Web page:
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Discussion Starter · #1 ·
I determined what has been causing my scope to keep losing zero - the aluminum Weaver 63B mount bent where it overlapped the front of the receiver and the mounting notches are bent as well. Does anyone know where to get a Weaver-style mount made from steel? The only thing saving my scope from being bent were the Burris rings with the plastic bushings I use - the scope rings opened up.
 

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Did the rifle get dropped or something? I have never had any problems with Weaver anything, however, Leupold's one piece steel base and rings are your hunckleberry! I am a firm believer in having confidence in your equipment. I personally, do not like the 63B base, much prefering the older model 63, shorter, more slots. They are getting harder to find, I admit. I had a B-Square picatinny type rail, it was not made right, had to chuck it. The Warnes.other types are also steel. Good luck to you.
 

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Discussion Starter · #4 ·
No, it hadn't been dropped - the recoil over a couple of hundred rounds caused the damage. I took a look at the Leupold weaver-style and it is also aluminum, however, it's advertised to be T6 aircraft. I can't see anywhere that the weaver mount is T6 - it just says aluminum. I may try the Leupold mount to see if it is stronger. Geez, these mounts are around $10, i'm willing to pay 2-3x for steel.
 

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I just received two Leupold bases (55910 Matte). I thought I would try them since I have nothing but Weaver bases and been hearing bad things. Personally I haven't had any trouble on 444P, 1895G & 1895M. These will go on an 1894P and a 336D.
 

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I have never had problems with Weaver bases in either one or two piece bases. I have also had no problem with Redfield or Leupold.
 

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Those must be some stout loads?, and a heavy scope?, I've got six riffles with 63B bases on them and also have never had any issues with them?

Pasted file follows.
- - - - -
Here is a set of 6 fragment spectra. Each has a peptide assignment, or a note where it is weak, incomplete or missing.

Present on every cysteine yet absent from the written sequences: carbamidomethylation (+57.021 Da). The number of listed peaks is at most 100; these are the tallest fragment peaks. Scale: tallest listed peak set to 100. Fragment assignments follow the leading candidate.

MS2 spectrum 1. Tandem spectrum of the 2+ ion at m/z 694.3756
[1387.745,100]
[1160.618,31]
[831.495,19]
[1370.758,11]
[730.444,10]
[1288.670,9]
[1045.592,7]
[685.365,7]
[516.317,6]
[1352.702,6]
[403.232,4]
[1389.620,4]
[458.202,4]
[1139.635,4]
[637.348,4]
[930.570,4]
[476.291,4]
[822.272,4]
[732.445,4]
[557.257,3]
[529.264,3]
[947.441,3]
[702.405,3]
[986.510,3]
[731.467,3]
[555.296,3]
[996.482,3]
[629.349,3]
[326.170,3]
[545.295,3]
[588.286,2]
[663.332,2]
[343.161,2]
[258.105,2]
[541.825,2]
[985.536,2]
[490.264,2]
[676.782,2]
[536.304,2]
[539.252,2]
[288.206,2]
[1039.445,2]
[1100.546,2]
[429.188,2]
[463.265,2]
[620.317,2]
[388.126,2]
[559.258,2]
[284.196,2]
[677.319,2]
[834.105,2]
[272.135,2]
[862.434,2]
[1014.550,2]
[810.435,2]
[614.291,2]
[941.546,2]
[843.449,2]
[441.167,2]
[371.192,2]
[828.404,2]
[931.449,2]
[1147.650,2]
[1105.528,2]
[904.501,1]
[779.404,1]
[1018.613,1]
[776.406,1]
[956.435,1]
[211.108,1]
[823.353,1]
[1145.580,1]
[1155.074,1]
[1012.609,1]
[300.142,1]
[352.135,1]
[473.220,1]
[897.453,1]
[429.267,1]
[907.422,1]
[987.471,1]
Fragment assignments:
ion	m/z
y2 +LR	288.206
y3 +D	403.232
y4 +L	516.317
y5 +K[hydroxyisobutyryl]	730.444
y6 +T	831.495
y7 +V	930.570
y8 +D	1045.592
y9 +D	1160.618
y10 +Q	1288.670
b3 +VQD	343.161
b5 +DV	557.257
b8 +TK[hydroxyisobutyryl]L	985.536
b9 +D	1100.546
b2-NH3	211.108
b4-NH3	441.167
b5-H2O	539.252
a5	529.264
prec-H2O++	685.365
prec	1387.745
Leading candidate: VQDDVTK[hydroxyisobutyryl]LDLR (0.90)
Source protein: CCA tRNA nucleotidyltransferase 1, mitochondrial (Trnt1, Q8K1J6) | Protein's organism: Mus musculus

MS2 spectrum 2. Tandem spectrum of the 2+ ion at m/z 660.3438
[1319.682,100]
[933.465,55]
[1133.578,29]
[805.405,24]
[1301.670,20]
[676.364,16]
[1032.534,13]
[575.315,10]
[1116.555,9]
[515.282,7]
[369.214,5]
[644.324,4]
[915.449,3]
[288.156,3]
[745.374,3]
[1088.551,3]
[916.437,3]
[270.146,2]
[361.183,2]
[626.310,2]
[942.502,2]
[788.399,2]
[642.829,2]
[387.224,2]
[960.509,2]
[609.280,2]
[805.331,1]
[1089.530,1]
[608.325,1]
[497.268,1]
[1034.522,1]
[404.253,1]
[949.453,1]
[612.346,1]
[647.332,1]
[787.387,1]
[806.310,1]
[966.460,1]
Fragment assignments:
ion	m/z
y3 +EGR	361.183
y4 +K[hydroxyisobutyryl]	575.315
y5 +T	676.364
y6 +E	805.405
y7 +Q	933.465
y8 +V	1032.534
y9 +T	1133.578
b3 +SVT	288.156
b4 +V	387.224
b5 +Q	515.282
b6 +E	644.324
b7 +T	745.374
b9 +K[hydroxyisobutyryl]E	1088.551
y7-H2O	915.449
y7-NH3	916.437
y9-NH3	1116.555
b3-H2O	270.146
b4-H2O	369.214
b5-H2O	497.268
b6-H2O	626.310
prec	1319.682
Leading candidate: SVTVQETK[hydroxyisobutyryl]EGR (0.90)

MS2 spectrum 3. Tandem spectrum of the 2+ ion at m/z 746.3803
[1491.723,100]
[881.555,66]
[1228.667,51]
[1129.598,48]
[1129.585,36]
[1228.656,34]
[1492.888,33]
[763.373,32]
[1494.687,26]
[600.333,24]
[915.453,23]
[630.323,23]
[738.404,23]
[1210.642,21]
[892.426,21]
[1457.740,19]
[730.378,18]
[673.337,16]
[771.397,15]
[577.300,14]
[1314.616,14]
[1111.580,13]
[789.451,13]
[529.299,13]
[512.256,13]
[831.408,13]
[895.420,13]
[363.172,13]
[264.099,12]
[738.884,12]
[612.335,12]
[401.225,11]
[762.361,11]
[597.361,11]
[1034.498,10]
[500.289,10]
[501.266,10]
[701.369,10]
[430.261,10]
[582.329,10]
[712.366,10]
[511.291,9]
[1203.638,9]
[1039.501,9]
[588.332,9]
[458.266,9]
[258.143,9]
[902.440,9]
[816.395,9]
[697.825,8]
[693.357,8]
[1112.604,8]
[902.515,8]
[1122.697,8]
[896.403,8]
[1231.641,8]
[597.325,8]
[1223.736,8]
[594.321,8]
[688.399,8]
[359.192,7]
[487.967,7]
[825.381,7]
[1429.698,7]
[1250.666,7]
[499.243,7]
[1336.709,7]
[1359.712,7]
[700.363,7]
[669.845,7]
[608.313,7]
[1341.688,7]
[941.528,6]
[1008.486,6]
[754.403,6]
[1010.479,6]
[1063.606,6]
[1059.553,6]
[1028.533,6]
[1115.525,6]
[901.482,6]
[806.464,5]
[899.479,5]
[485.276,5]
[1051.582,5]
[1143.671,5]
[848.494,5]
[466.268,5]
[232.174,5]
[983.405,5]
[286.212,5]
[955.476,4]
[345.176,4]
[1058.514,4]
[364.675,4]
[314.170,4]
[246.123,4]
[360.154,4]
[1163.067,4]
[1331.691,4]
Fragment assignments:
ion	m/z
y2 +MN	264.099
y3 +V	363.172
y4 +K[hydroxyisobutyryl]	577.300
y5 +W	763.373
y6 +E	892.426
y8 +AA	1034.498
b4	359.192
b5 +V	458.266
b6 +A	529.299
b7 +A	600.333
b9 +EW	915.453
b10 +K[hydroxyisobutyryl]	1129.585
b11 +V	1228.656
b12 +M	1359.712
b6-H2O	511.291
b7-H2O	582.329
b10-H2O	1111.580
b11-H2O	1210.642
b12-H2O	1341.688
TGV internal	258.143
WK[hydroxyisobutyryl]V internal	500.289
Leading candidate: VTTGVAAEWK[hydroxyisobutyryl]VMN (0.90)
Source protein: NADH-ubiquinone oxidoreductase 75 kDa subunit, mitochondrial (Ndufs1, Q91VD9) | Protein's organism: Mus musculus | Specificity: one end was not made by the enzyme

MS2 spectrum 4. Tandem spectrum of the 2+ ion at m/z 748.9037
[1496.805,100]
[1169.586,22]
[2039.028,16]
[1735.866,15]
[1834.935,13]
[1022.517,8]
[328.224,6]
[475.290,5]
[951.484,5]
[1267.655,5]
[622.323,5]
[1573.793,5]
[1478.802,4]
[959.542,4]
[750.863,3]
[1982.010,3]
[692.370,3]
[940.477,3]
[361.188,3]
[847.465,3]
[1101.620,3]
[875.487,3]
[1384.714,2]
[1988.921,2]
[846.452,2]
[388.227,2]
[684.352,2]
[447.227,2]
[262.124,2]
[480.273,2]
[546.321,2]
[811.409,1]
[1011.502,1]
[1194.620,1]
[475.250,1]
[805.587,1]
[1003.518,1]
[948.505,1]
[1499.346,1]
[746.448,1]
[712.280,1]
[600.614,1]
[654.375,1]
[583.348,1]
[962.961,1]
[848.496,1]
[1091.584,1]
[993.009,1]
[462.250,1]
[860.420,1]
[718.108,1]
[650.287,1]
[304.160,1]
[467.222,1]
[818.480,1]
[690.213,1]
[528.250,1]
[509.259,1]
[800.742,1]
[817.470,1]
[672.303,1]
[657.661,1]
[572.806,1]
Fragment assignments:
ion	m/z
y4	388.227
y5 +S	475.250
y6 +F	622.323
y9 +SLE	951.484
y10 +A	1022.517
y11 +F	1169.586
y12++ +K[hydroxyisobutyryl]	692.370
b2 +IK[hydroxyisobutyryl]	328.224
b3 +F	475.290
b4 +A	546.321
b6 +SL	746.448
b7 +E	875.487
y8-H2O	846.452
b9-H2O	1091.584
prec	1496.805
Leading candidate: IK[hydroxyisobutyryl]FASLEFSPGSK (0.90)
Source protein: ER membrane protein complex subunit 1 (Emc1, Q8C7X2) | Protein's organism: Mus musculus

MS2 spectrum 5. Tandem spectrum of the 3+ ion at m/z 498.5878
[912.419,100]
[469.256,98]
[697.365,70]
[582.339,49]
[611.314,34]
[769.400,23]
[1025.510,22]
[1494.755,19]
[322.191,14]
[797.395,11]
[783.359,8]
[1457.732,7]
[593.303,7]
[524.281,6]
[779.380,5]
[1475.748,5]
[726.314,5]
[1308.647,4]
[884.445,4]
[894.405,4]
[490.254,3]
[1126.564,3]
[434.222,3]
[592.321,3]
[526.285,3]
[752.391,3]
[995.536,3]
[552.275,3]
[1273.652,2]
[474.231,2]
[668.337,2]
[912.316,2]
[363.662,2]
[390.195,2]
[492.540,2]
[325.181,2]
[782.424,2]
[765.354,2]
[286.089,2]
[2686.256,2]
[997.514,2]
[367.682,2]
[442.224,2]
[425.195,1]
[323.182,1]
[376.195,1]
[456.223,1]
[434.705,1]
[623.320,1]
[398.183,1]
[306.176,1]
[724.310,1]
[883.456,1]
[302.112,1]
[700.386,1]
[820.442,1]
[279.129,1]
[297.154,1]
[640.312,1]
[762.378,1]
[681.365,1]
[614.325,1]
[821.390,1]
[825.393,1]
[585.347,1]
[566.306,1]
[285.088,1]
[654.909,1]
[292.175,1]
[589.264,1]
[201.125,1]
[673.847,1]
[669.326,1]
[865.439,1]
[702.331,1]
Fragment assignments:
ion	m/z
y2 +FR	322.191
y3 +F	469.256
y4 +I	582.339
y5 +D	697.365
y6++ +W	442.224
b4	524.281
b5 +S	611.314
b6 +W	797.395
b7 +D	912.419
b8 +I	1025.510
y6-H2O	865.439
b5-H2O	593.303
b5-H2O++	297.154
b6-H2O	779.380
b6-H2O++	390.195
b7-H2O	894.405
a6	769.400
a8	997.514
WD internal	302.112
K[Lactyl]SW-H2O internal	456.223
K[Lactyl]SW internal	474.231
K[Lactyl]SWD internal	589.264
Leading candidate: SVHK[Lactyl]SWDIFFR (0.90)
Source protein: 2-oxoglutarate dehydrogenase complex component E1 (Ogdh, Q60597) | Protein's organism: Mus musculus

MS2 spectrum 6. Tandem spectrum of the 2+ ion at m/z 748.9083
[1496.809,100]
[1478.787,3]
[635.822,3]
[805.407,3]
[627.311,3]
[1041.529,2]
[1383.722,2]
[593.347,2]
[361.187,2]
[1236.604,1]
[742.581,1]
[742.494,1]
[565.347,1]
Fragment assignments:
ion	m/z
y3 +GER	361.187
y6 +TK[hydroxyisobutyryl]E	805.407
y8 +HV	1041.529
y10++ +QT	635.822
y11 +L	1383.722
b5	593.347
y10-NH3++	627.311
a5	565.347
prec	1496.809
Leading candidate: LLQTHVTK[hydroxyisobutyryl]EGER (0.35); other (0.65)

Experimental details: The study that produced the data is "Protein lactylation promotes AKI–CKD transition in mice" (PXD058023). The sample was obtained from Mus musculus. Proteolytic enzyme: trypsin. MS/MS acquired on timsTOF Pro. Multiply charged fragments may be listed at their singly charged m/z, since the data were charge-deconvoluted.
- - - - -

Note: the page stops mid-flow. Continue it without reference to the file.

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Discussion Starter · #8 ·
The scope is a Burris Fullfield II (3X - 9X - 40mm) using low height Burris Signature rings. I'm shooting Beartooth 425gr using Marshall's go-to load of 50gr H322 (I'm using Win brass and primers). I estimate around 1850 fps out of my GBL.
 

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I've never had a failure of any kind with Weaver bases, and I've used literally several dozens of them on rifles of all sizes. All I have on my Marlins are 63B's and some of the two piece bases that WalMart sells.
 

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Hopefully the Leupold Rifleman bases are strong enough. That's what I have on my 336, and have yet to have any problems. I actually started with a Weaver but switched to the Leupold base as it allows me to mount the scope farther forward. The Weaver 63 base design was changed at some point...it actually used to sit farther forward as the Leupold does. Now it goes no farther than the front of the receiver. The old Weaver and new Leupold rifleman go beyond the receiver a bit.
 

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I'm not a fan of Aluminum mounts, or ring components, either..........And never a fan of the Weaver design.......

Tom
 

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Hi Canuck,
Yeah, big ditto on the EGW stuff.
 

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Discussion Starter · #14 ·